students in all the semesters of the program-study during one
day of their registration period for the spring semester of 2010,
where the completion time varied from 16 to 20 minutes. This
procedure was mainly adopted in order to minimize student
non-responses. Initially 220 questionnaires (25% of the student
population) were equally distributed in a random order to stu-
dents of all semesters to ensure the sample’s representative, and
G. A. DIMAS ET AL. 307
Criteria for student’s global satisfaction.
1. Program Study
1.4. Profession -Contiguity,
1.5. Course update,
1.6. Module variety
2. Academic Staff
2.1. Friendly behavior,
2.2. Preparation adequacy,
2.4. Education methodology,
3. Tangibles (Equipme n t)
3.1. Building adequacy,
3.2. Other facilities,
3.3. Education material
3.4. Labs adequacy,
3.5. Labs timing,
3.6. Library timing
3.7. Library’s reading room,
3.8. Lending Procedures
3.9. Library’s electronic system
4.2. Friendly behavior,
4.3. Clear informing
4.4. Service speed
5. Image-F ame
eventually 212 questionnaires were completed that correspond
to 24% of the active student population of the department. The
sample and the student population consisted of Greek citizens
(there are no race differences) with a sample mean age of 19.5
years and a sample range in age of 18 up to 24 years while the
percentage of male-female students in the sample was 30 - 70
respectively (28 - 72 in the population).
A preliminary data analysis revealed satisfactory levels of
internal consistency and reliability with Cronbach’s alpha coef-
ficient to be calculated at 82%.
The analysis of the student’s satisfaction was obtained with
the MUSA method (Multi-criteria Satisfaction Analysis) which
constitutes a multi-criteria approach for the measurement of
customer satisfaction based on linear programming techniques
and constrained qualitative regression analysis (Grigoroudis &
Siskos, 2002, Grigoroudis & Siskos, 2009). The method as-
sumes that customer’s global satisfaction can be explained by a
set of criteria representing the service’s distinctive dimensions.
Hence, it is used for the assessment of global and partial satis-
faction functions and i
respectively, given customer’s
ordinal judgments Y and Xi (for the i-th criterion). The functions
indicate the real value that students assign to
each level of the global and partial ordinal satisfaction scale.
The assumption of an additive utility model is the main princi-
pal of the method, and it is represented by the following ordinal
regression analysis equation:
where Y* is the estimation of the global value function , n is the
number of criteria, bi is a positive weight of the ith criterion
which represents the relative importance of the correspondent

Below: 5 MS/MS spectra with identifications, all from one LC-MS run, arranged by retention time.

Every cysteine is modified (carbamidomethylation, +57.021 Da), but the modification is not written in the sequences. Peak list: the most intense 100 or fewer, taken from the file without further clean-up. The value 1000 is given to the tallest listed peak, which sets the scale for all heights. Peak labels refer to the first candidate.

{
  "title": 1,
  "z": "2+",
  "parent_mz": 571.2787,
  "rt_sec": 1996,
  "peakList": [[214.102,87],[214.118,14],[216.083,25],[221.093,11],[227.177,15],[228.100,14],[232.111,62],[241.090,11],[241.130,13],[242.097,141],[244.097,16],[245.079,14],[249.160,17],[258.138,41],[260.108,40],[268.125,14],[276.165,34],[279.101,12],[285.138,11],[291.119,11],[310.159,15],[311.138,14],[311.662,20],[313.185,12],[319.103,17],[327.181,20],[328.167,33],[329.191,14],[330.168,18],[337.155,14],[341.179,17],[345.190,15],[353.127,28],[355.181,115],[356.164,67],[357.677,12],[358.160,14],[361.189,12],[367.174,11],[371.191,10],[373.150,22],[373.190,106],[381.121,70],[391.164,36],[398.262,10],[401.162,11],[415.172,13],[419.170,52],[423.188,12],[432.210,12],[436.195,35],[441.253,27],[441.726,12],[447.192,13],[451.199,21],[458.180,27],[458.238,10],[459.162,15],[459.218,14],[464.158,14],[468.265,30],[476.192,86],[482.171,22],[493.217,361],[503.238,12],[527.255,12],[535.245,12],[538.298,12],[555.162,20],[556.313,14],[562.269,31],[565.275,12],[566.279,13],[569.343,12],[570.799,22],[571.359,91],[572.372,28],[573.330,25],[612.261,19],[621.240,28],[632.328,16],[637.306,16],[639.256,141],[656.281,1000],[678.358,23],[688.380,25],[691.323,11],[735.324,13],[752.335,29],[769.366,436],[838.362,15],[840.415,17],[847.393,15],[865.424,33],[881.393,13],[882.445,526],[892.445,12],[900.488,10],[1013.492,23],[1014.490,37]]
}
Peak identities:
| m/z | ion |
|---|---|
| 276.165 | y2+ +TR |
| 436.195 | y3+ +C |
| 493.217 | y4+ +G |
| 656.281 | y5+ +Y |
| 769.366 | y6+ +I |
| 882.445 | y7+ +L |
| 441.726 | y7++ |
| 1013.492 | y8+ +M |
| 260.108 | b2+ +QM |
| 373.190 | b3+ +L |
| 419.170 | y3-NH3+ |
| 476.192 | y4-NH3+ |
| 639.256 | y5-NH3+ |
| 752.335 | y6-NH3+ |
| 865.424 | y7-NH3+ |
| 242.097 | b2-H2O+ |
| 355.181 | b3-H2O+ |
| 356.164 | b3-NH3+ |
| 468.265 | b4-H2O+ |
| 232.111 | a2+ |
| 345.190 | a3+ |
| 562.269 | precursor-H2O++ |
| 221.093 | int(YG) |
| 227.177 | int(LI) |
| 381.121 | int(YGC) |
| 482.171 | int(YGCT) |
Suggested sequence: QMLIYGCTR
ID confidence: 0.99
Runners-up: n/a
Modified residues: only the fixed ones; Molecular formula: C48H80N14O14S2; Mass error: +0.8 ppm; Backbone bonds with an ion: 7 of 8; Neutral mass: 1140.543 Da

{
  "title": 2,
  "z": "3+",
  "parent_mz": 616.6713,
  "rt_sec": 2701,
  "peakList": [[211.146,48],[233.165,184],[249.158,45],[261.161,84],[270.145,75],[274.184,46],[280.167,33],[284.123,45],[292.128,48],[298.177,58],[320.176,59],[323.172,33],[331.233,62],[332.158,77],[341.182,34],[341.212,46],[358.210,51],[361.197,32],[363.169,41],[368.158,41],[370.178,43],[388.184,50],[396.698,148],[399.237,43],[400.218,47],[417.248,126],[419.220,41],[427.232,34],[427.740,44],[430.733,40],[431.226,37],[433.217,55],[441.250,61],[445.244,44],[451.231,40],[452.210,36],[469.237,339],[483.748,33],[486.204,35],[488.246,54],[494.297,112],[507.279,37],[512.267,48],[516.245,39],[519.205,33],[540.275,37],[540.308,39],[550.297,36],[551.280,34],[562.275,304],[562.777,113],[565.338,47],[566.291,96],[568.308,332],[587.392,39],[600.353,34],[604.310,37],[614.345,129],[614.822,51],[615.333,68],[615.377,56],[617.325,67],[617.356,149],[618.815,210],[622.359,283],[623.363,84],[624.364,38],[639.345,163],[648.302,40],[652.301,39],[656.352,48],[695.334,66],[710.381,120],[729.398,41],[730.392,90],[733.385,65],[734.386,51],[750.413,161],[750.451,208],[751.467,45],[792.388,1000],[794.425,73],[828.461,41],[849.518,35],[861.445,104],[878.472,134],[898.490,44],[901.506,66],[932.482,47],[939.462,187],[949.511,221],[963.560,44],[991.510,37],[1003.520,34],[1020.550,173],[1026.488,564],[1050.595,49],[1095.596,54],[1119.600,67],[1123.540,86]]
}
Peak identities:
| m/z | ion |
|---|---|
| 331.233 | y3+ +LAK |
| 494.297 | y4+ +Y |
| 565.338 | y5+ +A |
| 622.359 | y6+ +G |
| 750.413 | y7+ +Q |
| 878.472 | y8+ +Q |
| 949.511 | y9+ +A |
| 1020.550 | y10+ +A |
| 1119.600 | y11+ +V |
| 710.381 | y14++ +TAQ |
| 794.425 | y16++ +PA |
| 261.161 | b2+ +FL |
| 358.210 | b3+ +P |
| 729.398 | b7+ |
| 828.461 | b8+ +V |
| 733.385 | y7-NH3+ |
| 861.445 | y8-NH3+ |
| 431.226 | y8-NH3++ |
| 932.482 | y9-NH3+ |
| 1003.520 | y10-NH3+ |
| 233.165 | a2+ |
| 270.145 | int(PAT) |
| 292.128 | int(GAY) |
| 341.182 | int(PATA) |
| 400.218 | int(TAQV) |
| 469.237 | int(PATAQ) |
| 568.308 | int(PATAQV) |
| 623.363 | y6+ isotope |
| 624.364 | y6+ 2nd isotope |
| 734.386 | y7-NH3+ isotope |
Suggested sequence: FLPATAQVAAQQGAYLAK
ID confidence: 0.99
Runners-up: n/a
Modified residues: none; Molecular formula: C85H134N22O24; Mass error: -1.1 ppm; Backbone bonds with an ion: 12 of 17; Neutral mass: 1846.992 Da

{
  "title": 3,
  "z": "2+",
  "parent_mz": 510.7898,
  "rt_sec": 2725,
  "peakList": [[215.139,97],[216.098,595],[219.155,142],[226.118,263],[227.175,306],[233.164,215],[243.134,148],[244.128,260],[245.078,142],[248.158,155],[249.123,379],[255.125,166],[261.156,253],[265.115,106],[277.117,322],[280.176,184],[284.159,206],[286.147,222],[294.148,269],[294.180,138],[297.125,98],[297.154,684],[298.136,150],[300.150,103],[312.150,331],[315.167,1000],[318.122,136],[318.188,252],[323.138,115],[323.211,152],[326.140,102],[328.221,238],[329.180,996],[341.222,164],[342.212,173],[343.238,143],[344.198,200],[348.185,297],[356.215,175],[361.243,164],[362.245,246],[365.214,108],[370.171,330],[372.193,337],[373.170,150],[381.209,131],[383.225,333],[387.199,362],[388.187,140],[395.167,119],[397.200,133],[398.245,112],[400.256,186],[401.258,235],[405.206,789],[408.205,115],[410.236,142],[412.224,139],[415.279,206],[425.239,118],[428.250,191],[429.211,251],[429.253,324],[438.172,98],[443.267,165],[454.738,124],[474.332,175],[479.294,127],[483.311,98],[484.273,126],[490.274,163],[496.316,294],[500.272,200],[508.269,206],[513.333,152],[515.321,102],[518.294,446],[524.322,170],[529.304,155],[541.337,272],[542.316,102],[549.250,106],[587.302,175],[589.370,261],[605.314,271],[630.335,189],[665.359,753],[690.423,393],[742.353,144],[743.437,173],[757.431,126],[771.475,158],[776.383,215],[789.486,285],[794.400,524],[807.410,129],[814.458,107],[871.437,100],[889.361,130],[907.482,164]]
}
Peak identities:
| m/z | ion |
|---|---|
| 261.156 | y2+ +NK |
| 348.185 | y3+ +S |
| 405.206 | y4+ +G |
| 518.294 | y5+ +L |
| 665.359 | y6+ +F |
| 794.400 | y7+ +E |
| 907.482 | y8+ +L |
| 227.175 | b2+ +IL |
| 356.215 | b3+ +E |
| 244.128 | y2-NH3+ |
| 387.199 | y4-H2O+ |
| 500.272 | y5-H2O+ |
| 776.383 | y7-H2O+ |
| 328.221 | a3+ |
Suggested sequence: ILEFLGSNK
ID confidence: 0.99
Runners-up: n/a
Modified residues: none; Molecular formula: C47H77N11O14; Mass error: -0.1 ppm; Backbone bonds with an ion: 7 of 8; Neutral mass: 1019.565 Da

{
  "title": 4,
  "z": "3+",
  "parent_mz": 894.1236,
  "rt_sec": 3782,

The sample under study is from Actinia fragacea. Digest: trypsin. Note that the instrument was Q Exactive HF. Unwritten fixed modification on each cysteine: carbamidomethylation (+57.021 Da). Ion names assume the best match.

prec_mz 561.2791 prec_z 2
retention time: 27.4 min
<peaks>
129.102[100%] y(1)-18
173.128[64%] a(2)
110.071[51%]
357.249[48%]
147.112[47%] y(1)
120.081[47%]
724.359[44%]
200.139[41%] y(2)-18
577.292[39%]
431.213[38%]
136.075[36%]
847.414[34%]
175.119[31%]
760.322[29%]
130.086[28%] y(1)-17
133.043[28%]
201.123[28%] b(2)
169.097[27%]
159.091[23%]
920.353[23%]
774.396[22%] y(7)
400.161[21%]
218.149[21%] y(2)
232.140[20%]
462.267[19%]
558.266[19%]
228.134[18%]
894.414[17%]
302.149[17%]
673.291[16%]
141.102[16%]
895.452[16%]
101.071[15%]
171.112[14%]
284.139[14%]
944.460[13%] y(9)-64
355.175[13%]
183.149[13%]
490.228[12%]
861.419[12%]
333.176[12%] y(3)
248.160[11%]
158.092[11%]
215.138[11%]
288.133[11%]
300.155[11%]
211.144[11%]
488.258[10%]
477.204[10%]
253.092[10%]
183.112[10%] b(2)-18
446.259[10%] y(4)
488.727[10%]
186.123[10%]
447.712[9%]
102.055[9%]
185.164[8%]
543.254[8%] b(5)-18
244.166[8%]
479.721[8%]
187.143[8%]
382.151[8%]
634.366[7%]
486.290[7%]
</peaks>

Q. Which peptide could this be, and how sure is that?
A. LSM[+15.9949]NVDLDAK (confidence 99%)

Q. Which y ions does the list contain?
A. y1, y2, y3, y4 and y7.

criterion, σ+ and σ− are the overestimation and the underestima-
tion errors respectively, and the value functions and
are monotone functions normalized in the interval [0,100].
In order to reduce the size of the mathematical program, the
monotonicity constraints for and
should be removed.
This is possible with the use of the following transformation
*1* for 1,2,,1
*1* for 1,2,, 1 and 1,2,,
where y*m is the value of the ym satisfaction level, i
value of the k
satisfaction level and a and ai are the number
of global and partial satisfaction levels respectively.
Based on the above, the estimation model can be formulating
into the following linear programming form:
0 for 1,2,,
where M is the size of the student sample, yj and
global and partial satisfaction judgments of the jth student .
Furthermore the MUSA methodology provides not only the
satisfaction degrees estimated for the criteria and sub-criteria
stated above, but also provides a set of normalized indices and
diagrams (Grigoroudis & Siskos, 2002) that may enhance the
levels of the satisfaction analysis and link the results with ac-
tions that should be taken in order to improve the department’s
Consequently the indices and diagrams that are obtained
from the analysis are as follows:
Satisfaction indices: these are average indices in the 0 - 1
interval and they reflect the student’s global or criteria satis-
Demanding indices: they are normalized indices in the [−1,
1] interval and reveal the student’s global or criteria de-
Improvement indices: they are normalized indices in the [0,
1] interval and display the improvement margins on a spe-
Action diagrams: they are diagrams similar to the ones of
the SWOT analysis and are obtained from the combinations
G. A. DIMAS ET AL.
criteria. of criteria weights and satisfaction indices.
Improvement diagrams: they are diagrams obtained from
the combinations of demanding and improvement indices
and may be used to rank improvement priorities.
Additionally the satisfaction analysis obtained indicates that
the Health Care Management Department enjoys a high global
satisfaction level of 83.7% (mean value) while the rest 16.3%
of the students claim to be unsatisfied from the quality of ser-
vices provided by the Department.
Results In particular the students appear to be fully satisfied with the
Image-Fame of the Department and rather satisfied with the
Program Study, Academic Staff and Administrative Services
(Figure 2), with the exception of Tangibles (Equipment) which
amounts to 64.1%.
Initially a statistical analysis is performed to determine the
variations obtained among the student’s judgments. Global
student’s judgments, represented as frequencies, are given in
Figure 1 where it appears that 50.5% of the student sample are
“satisfied or rather satisfied” and 14.2% are “not satisfied or
rather not satisfied”.
In any case we can observe that there is enough space for
improvement margins in the first four criteria since they are
well below the mean satisfaction value (83.7) while the fifth
criterion (Image-Fame) obtains a high satisfaction level which
is mainly attributable to its dimensions that also enjoy high